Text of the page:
Canada geese can physically harm you, they can carry disease, they can destroy your property, and their poop can destroy an entire water system if there is too much! Prevention methods such as using a Goosinator or hiring a professional wildlife specialist to humanely treat the geese are your best options against the damage detailed below.
One of the biggest problems with Canada geese is that they are large and quite intimidating birds that also have the potential to put a lot of power behind a powerful snap. They’re not a bird that you would want to get too close to, especially when the creature is in a bad mood. There are certain times of the year that are known to make them much grumpier than they would otherwise be, and these are pretty generic for most wild animal species. They all tend to get aggressive when they are hungry, such as towards the end of winter, as well as when they have young to rear and protect. This is usually during the warmer months — spring into summer. During these times, food can be scarce and the goose really will go to any lengths in order to feed themselves and their families. Geese have learned to associate humans with food, which is also the same across many wild animal species, and this is what leads them right to your door.
Alongside being rather aggressive animals, Canada geese also come with a number of diseases. This is often the very last thing on the property owner’s mind when coming up against geese, but there are still risks that must be taken seriously. Most waterfowl species can carry and transmit fungal infections, viral infections, bacterial infections, and even parasites. Diseases spread easily and faster when you have a large number of birds in one area, so coming up against a gaggle of geese puts you at a higher risk. The more geese there are, the higher the chance that at least one of them will be carrying something, and if that one is carrying something, it won't be long before the rest of them are.
Avian cholera is a disease that can affect Canada geese, as well as crows, gulls, coots, and ducks. The disease is a very fast-acting one, and very contagious too, spreading quickly. When large numbers of birds die, the carcasses must be collected and disposed of quickly and carefully, ensuring that no further infection takes place, and that the bacteria isn’t allowed to build over time. This can have a very detrimental effect on the health of waterways, should enough of the animals become infected.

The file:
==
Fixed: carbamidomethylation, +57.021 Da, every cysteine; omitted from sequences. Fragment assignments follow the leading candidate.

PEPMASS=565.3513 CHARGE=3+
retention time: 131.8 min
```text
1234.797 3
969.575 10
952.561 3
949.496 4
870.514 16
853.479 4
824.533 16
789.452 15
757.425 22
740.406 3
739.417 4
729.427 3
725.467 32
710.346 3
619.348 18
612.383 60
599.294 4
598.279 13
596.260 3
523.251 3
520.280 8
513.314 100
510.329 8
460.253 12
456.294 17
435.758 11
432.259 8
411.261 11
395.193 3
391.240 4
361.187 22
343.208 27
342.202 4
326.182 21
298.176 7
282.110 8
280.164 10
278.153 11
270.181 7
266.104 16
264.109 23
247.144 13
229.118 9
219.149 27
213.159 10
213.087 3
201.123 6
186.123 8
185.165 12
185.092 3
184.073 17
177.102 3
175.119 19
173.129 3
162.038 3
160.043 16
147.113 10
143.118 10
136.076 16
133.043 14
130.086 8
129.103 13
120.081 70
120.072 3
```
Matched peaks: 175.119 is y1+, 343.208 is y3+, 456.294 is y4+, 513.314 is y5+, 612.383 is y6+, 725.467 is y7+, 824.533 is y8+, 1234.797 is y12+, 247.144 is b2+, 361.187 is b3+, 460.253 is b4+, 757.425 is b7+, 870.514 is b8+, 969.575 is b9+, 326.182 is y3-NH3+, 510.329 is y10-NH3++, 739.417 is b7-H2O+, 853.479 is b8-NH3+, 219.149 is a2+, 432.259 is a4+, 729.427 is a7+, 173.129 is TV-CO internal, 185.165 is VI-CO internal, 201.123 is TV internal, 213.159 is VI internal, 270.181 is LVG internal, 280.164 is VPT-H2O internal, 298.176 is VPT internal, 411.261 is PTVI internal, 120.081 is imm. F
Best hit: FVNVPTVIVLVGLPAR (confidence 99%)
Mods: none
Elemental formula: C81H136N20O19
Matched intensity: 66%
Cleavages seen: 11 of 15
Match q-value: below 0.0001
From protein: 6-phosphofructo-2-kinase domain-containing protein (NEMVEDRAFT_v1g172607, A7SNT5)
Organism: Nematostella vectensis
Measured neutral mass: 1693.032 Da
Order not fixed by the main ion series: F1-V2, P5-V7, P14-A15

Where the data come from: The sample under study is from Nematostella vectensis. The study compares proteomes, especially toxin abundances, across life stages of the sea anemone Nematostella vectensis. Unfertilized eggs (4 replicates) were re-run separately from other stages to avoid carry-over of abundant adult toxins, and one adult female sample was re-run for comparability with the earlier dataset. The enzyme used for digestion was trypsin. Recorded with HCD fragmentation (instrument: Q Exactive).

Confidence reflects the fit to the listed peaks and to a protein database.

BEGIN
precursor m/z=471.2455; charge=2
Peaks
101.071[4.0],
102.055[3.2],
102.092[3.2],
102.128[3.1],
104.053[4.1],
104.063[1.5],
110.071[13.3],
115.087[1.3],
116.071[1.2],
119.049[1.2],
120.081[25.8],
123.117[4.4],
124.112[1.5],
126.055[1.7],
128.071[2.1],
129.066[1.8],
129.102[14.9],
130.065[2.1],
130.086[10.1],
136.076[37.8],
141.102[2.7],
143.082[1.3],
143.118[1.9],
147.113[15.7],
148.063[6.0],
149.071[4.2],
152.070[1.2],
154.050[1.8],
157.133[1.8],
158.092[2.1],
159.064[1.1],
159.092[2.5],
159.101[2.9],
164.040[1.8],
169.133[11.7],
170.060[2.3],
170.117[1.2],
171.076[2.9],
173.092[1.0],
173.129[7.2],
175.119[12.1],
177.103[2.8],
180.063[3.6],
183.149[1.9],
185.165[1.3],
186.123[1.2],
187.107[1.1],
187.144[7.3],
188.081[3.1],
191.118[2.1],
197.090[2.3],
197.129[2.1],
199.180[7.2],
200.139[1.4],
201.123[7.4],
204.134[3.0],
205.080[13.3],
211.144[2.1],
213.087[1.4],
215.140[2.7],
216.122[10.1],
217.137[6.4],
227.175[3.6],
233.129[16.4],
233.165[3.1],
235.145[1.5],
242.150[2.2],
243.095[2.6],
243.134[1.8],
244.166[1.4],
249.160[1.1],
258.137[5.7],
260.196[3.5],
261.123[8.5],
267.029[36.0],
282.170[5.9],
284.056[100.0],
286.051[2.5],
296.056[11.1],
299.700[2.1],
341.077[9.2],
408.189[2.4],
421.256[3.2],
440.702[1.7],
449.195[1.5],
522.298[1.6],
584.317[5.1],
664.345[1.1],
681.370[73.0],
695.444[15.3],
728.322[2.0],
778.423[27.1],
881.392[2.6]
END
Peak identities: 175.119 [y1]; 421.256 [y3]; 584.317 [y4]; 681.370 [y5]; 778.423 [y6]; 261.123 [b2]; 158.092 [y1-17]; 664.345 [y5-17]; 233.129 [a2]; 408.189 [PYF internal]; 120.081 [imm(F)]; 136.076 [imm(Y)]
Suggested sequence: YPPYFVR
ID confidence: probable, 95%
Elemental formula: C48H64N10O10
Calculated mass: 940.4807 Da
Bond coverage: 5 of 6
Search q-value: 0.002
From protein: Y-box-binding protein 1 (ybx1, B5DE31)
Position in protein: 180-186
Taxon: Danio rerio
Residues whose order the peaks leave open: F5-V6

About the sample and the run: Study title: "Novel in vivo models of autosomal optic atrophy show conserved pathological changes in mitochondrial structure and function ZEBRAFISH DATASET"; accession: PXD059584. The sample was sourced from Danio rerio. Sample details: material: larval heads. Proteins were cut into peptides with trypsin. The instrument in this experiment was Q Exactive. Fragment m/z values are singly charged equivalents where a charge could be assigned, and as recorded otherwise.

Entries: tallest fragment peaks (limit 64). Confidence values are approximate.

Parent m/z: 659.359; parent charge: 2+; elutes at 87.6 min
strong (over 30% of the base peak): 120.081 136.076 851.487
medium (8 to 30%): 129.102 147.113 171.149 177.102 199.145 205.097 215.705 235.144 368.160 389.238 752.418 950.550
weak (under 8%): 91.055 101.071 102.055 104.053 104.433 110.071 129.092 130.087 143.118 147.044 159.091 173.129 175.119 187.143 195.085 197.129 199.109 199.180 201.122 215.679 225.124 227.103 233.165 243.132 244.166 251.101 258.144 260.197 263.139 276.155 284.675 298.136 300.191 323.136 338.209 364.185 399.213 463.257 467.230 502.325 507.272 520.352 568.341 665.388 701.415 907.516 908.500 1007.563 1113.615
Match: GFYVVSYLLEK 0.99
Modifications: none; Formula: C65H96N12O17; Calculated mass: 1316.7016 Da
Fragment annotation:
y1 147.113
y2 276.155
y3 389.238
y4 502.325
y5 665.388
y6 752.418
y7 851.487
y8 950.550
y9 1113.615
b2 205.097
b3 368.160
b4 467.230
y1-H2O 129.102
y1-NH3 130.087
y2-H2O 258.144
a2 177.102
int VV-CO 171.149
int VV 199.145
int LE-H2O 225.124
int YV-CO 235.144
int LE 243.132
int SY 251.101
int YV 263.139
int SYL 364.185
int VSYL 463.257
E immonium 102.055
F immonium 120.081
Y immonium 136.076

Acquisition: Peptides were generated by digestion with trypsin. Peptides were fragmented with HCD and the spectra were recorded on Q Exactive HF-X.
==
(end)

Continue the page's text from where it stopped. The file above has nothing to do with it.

Alongside physical harm and disease, Canada geese are very destructive creatures to your personal property. Because they congregate together in quite large numbers, they can absolutely devour grasses and other plant matter. It is not unknown for these birds to leave “bald” spots in their wake, and that’s before you look into the idea of the geese trampling over everything. The plants they don’t eat are destroyed by their weight.
All that food needs to go somewhere, right? It does. The average Canada goose is said to make somewhere in the region of one to two pounds of waste every day, and if that bird is on your land, that poop is on your land too. This is not only unsightly, smelly, and, if we’re being totally honest, absolutely disgusting, there are further disease concerns to think about when handling it. You can’t just leave it there. It will need to be cleaned up. Bacteria doesn't take long to grow and flourish in the feces of waterfowl, and if there is enough feces, and it’s left there to sit for long enough, not cleared away, it has the potential to contaminate the entire waterway. This can make other animals, as well as other birds, rather sick, and may also require specific treatment measures to bring the body of water back to normal.
Finally, we bring you to something that you probably wouldn’t even have thought about before. How close do you live to an airport? Did you know that it is estimated to be somewhere in the region of 230 to 250 collisions between geese and aircraft every year? That’s a figure released by the FAA — Federal Aviation Administration, and it was also reported that Canada geese are responsible for as much as 35% of all aircraft-bird collisions.
We all have a little bit of the responsibility to bear when it comes to keeping Canada geese at bay. Moving an animal along to your next door neighbor isn't a good idea, and your methods will work better when everyone in the local area works together. If you know you have a few Canada geese roaming around, let your neighbors know. Be a good neighbor. Together, by protecting the edges of waterways with use of a Goosinator, you could remove a Canada goose problem from all of your properties entirely. And, to top things off, no lethal force would be necessary at all!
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